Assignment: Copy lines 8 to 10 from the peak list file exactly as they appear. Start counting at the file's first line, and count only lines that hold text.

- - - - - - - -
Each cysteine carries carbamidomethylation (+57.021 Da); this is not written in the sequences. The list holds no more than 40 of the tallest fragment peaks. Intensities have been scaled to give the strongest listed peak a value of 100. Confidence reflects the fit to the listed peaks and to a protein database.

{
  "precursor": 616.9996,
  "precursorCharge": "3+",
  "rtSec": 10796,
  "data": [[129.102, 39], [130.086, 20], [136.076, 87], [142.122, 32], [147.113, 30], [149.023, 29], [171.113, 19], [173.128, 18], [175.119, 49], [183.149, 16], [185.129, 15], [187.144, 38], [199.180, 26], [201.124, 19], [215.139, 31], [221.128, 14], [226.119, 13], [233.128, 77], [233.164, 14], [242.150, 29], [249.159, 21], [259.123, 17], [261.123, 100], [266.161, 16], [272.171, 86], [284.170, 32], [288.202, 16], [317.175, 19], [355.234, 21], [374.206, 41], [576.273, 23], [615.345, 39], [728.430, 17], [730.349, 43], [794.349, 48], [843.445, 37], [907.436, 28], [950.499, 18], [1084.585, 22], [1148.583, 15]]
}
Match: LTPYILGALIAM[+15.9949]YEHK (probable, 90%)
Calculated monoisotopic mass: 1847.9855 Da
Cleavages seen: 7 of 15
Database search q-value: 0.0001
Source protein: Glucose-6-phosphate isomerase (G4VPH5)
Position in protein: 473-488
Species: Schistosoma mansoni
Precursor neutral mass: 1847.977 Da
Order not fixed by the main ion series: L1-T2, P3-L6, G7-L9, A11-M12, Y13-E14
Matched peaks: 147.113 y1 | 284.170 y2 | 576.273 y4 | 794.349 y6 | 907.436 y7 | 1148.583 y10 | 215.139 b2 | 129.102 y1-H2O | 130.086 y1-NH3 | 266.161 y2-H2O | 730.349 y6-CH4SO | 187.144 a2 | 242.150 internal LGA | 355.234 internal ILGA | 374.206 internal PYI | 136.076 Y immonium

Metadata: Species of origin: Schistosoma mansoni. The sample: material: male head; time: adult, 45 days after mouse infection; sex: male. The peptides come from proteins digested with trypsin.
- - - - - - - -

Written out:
Match: LTPYILGALIAM[+15.9949]YEHK (probable, 90%)
Calculated monoisotopic mass: 1847.9855 Da
Cleavages seen: 7 of 15